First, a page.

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I am trying to create a secured policy for storing and maintaining keys between users of my company. The following answer is based on those requirements I assume based on your post (I'll call your users employees in the following): You need to be able to revoke employee keys. You want to be able to decrypt information encrypted for employee. Employees ...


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After the public key has been imported pgp --import PublicKeyToImport.asc run pgp --list-userids to determine the key or User ID to be used with --encrypt. Alg Type Size/Type Flags Key ID User ID ---- ---- --------- ------- ---------- -------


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Where is the PKCS v1.5 or OAEP padding? For RSA, PKCS1v1.5 is in 5.1. The other kind of publickey encryption used by PGP and described in the same section, usually written El Gamal or abbreviated EG but here written Elgamal, is already randomized and doesn't need to pad the encrypted data, which is for either algorithm a slightly modified form of the ...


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Generally, in terms of security, reusing passwords is not a good idea. Mind that the revocation is not the only problem if you get compromised. An attacker with access to your previously encrypted messages, by having the key and password, is gonna be able to decrypt them. So, having different passwords makes the attacker's job harder. Also, making this ...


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Contacted Peter Todd directly, this is his response: Basically, you guys are quite right to recognise that this isn't timestamping a PGP signature, but rather weakly proving the signature was created after a certain point in time. But that's a rather weak proof, as what exactly prevents you from recreating the signature with a different blockhash? Not ...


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No, the Yubikey 4 is not Open Source: The implementation is not open source, that is correct. We have both internal and external review of our code to ensure that it is secure. It's important to remember that open source code is no guarantee that bugs/vulnerabilities will be detected as the bug you've linked to demonstrates quite well. The bug was ...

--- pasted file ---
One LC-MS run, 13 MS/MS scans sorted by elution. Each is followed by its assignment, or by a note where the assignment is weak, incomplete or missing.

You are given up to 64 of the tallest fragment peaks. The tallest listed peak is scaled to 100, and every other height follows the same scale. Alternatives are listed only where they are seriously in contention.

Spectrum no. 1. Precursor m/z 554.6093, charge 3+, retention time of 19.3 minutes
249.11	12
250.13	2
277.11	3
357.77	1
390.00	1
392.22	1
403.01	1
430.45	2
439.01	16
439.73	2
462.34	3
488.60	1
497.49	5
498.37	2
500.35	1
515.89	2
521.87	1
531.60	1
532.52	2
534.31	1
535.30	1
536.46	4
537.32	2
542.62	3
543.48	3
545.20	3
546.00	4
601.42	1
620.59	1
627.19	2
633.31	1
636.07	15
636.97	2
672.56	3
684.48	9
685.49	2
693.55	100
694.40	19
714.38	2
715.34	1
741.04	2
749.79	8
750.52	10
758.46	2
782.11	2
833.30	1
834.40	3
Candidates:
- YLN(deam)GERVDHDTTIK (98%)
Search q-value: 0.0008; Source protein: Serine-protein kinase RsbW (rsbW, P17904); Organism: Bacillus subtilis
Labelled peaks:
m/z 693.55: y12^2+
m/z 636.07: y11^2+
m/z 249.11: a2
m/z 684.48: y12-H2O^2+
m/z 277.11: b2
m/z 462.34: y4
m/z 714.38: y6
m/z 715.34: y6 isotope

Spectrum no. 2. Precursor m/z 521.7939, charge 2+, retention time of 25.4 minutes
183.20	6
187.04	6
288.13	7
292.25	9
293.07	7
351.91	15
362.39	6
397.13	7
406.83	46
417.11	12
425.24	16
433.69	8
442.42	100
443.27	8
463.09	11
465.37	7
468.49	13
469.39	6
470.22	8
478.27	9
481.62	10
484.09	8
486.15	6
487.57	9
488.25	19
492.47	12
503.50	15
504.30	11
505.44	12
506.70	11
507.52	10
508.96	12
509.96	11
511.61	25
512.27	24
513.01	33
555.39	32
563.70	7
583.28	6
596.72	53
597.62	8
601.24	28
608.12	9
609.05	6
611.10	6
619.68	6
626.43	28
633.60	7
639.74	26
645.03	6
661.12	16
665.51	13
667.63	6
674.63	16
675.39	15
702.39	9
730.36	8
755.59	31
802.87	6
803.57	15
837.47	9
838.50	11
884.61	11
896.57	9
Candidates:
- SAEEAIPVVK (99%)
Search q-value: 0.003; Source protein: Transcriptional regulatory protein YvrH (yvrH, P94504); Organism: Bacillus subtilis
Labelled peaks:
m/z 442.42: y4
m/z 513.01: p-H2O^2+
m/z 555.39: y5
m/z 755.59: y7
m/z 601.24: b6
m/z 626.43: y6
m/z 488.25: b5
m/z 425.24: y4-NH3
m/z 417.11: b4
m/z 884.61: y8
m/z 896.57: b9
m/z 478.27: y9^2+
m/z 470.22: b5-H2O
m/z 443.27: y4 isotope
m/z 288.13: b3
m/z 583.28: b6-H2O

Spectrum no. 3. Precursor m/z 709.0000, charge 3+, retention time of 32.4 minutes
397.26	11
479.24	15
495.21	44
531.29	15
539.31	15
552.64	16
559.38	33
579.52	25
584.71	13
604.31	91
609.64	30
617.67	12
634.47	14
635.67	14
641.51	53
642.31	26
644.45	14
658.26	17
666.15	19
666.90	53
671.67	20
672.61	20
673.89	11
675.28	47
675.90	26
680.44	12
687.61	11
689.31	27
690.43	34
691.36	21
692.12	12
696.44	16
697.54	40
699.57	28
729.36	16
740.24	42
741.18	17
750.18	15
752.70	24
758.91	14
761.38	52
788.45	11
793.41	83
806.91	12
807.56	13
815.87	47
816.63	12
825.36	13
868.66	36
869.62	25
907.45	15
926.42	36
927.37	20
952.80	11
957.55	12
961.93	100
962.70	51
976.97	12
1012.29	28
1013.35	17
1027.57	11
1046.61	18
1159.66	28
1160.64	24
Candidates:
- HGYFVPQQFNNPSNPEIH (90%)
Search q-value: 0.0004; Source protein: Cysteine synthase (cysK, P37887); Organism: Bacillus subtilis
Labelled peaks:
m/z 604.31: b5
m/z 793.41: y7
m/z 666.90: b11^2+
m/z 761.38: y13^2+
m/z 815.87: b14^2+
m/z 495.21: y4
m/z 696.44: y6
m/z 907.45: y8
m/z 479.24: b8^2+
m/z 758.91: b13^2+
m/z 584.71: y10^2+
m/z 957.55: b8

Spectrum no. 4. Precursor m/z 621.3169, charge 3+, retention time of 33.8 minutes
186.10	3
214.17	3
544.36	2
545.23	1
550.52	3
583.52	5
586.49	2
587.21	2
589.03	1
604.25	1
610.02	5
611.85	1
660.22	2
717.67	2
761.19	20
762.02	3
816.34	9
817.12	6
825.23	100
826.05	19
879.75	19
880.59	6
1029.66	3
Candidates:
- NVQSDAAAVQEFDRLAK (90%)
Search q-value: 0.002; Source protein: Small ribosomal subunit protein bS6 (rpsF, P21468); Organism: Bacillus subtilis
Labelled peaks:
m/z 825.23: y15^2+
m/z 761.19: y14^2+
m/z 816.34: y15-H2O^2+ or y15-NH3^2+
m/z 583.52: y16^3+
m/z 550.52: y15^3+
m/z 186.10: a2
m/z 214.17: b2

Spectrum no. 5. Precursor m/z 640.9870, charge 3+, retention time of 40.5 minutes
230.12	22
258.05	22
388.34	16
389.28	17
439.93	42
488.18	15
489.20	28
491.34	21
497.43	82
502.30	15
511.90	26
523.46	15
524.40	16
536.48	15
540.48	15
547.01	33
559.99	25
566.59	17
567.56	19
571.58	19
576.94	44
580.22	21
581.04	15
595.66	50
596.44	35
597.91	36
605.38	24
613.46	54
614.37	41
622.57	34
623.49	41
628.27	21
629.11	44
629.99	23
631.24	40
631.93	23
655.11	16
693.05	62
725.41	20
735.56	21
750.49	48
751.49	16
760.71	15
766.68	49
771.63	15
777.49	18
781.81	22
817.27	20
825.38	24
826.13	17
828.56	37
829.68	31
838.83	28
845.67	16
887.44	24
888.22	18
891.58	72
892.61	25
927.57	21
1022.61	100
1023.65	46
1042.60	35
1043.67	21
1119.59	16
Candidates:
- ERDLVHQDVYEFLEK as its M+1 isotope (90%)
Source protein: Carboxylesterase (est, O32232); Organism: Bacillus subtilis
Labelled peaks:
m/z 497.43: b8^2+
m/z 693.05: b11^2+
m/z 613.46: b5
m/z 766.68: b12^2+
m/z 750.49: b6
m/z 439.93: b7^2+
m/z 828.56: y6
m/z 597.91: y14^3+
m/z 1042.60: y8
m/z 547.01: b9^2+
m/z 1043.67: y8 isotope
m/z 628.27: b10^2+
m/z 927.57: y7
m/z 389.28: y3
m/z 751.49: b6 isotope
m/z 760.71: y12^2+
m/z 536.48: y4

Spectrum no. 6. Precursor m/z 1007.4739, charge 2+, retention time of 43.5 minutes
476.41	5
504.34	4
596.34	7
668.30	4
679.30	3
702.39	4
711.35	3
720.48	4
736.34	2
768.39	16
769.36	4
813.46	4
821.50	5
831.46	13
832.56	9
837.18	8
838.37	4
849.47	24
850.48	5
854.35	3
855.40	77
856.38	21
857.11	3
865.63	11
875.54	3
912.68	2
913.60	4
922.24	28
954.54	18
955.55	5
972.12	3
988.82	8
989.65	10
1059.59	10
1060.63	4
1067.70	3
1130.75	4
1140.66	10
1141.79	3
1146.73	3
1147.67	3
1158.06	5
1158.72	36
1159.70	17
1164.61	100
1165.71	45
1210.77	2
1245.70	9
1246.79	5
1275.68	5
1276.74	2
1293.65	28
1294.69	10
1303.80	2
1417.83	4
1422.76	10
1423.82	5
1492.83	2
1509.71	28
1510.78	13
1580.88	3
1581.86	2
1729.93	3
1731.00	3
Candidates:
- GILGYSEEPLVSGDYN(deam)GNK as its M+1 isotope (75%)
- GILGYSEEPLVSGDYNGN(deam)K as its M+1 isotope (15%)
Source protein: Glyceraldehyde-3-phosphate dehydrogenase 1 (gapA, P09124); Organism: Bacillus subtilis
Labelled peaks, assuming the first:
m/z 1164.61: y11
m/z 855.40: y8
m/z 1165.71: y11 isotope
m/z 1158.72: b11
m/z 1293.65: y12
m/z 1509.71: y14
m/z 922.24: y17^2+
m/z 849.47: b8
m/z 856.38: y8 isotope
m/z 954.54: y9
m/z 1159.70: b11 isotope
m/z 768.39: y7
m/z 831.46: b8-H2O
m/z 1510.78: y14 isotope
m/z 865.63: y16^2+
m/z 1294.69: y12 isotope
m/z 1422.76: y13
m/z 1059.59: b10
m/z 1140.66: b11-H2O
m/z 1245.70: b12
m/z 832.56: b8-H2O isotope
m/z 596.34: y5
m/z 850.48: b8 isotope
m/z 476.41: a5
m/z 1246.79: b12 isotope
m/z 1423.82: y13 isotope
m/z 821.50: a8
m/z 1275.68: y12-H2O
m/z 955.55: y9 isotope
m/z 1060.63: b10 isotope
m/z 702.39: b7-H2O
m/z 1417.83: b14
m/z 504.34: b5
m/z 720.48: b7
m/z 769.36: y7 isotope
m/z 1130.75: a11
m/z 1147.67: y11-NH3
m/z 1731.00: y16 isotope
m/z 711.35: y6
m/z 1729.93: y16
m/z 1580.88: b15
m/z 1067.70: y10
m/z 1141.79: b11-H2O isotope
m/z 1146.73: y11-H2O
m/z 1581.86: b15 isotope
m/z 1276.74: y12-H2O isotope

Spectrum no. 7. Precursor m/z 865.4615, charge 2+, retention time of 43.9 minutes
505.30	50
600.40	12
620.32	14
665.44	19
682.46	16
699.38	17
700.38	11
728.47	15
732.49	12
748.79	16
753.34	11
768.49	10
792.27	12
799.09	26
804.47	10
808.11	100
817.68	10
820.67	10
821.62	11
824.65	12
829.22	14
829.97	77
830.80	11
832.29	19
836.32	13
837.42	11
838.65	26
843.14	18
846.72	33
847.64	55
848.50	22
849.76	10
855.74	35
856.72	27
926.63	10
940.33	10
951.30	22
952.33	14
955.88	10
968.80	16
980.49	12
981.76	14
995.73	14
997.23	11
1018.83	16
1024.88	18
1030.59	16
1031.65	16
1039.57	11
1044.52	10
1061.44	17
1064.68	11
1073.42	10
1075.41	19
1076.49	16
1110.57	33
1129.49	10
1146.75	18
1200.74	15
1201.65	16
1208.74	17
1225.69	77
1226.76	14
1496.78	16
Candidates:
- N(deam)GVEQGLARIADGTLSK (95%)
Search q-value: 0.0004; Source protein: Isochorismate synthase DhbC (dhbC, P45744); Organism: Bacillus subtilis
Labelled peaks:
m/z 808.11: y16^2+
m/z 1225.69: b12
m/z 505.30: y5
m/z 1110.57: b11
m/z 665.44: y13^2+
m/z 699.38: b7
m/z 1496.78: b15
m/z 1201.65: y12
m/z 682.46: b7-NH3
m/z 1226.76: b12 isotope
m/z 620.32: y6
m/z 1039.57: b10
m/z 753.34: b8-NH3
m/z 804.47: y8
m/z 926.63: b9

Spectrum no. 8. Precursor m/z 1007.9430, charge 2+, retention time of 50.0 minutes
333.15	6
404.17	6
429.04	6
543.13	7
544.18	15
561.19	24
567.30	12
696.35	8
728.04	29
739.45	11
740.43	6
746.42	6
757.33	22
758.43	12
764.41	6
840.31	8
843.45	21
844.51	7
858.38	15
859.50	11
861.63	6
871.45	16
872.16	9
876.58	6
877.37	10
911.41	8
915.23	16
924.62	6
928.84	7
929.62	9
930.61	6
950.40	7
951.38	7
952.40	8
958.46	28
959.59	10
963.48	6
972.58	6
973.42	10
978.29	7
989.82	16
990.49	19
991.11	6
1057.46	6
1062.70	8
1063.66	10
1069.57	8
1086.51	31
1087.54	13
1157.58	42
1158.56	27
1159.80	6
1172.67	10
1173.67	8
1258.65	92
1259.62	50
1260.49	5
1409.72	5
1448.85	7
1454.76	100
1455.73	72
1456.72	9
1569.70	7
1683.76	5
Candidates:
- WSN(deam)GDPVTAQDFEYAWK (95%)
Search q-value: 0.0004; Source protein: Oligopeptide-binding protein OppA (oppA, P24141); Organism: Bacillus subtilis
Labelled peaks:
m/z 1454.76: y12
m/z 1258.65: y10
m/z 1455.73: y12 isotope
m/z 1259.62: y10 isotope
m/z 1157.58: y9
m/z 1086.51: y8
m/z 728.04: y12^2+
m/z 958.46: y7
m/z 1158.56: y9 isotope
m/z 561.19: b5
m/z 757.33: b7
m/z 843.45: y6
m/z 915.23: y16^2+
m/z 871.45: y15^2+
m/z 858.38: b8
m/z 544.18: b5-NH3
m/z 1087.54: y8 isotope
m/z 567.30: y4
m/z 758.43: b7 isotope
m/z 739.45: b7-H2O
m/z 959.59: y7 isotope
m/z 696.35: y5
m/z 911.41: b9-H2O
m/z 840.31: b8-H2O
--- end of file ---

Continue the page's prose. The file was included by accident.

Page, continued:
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When creating a revocation certificate, GnuPG prints the key's primary/default user ID to help you identify the key. The revocation certificate is not including any user ID, but targets the primary key. You should be able to verify that using gpg --list-packets or pgpdump, you should observe a signature type 0x20 (key revocation), not type 0x30 which is a ...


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This is a great question, I'm not 100% sure, but my guess is that it's a proof of age that the PGP key is newer than 2013-10-19. My reasoning is as follows: What makes blockchain mining computationally hard is fiddling with the nonce until the hash of that block has a specific number of leading zeros (16 hex zeros, or 64 binary zeros in this case). Once you ...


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Let me answer this based on how PGP/GPG works. So you have a file for say Client X, and you are using FTP as a delivery mechanism. You want to ensure that your data is protected (encrypted) and only Client X can read it. To do so, you would be using your PGP key for signing, and they will use their key for decrypting. You (PGP key which can be looked up on ...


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It is possible, if your server accepts files uploaded by an anonymous user and if you don't provide a hash (e.g. SHA-256, SHA-512,...) in order to check that cred.gpg actually contains passwords.pdf and not evilfile.pdf.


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Risks of Exposing Encrypted Information With it being encrypted I assume having it publicly accessed wouldn't affect security as the encryption setup would make it pointless for anyone to try and decrypt it. Your encrypted information will stay private as long as the crypto works (no flaws in the underlying mathematical principles are found), the ...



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